Since MRNY began our non-partisan coalition voter engagement work in Long Island last year, we have contacted nearly 20,000 voters of color, helping increase electoral participation in the areas in which we are working by almost 17%. Now we’re looking ahead to other elections where our communities’ voices need to be heard, and registering, engaging, and educating working-class voters of color, who for too long have been ignored by Long Island’s elected officials.
Through our project, the Long Island Civic Engagement Table (LICET), an innovative partnership with New York Communities for Change, Central American Refugee Center, the Long Island Immigrant Alliance, and others, we are holding government accountable to communities of color, and are nurturing grassroots electoral participation and leadership.
In May, we set our collective sights on Brentwood’s critically important School Board elections. Although Brentwood is Long Island’s largest school district and represents an overwhelmingly Latino and African-American community, the school board has been at the center of recent controversies over racial discrimination by school board members. LICET organized a Get-Out-the-Vote effort and a candidate forum, attended by 150 community members, where community representatives questioned candidates directly about issues of diversity, school finances, and the school environment.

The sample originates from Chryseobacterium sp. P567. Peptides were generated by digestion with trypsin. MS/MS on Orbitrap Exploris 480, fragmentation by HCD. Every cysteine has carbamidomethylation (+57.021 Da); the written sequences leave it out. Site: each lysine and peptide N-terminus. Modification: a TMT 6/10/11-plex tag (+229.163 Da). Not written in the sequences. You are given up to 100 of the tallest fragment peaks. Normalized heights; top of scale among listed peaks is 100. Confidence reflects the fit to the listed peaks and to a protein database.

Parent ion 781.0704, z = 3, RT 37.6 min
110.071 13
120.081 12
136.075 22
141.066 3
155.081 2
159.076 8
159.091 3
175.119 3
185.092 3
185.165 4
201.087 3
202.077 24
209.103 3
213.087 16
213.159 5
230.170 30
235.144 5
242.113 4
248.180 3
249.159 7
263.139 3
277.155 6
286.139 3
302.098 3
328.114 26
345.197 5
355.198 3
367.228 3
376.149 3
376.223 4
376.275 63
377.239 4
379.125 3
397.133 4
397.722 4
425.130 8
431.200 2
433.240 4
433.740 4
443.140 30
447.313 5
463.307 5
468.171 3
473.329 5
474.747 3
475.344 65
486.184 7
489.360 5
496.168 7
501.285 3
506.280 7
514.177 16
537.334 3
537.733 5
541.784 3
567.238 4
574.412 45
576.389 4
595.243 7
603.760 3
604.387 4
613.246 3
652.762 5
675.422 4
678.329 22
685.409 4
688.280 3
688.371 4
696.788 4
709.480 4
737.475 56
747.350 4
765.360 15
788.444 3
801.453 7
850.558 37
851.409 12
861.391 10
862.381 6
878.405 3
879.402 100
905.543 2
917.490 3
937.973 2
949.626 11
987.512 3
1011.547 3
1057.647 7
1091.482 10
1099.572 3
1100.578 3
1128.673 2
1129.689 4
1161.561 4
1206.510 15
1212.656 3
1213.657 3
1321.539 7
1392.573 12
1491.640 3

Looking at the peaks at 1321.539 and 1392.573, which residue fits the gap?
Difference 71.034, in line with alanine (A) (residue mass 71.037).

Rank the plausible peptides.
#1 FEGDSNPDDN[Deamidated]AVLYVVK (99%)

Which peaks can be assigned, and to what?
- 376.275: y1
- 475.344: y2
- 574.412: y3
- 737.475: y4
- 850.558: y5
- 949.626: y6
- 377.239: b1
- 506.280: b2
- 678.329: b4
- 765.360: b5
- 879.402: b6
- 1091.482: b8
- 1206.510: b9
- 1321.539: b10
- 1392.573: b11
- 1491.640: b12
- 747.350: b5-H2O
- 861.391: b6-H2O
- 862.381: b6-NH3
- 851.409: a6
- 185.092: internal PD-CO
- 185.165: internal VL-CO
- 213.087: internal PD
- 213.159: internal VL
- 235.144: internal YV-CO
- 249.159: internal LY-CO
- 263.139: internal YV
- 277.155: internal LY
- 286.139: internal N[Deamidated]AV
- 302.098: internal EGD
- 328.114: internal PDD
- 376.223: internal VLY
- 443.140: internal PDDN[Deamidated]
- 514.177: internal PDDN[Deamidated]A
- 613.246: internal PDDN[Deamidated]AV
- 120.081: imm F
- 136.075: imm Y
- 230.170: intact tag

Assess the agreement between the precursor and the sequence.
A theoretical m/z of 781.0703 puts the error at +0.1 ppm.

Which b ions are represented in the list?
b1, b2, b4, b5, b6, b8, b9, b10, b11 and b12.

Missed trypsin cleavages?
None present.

With the election results in, for the first time in Brentwood’s history the majority of the School Board’s members will be people of color. This is a remarkable achievement, and we look forward to working with the new Board to make the school system more responsive to the needs of Brentwood’s diverse community.
We still have a long way to go to make Long Island government truly representative of the fast-growing Latino and African American population in Long Island — Latinos and African-Americans now comprise 24 percent of the population (up from 17 percent in 2000).
MRNY members are on the ground every day, educating hundreds of people about voting rights and civic participation. We have also been at the forefront of the fight to stop gerrymandering that disenfranchises communities of color, and we are organizing forums and mobilizations that demonstrate our communities’ priorities and the importance of the Latino, African American and immigrant vote.
To learn more about our Long Island voter engagement work, visit www.licivicengagement.org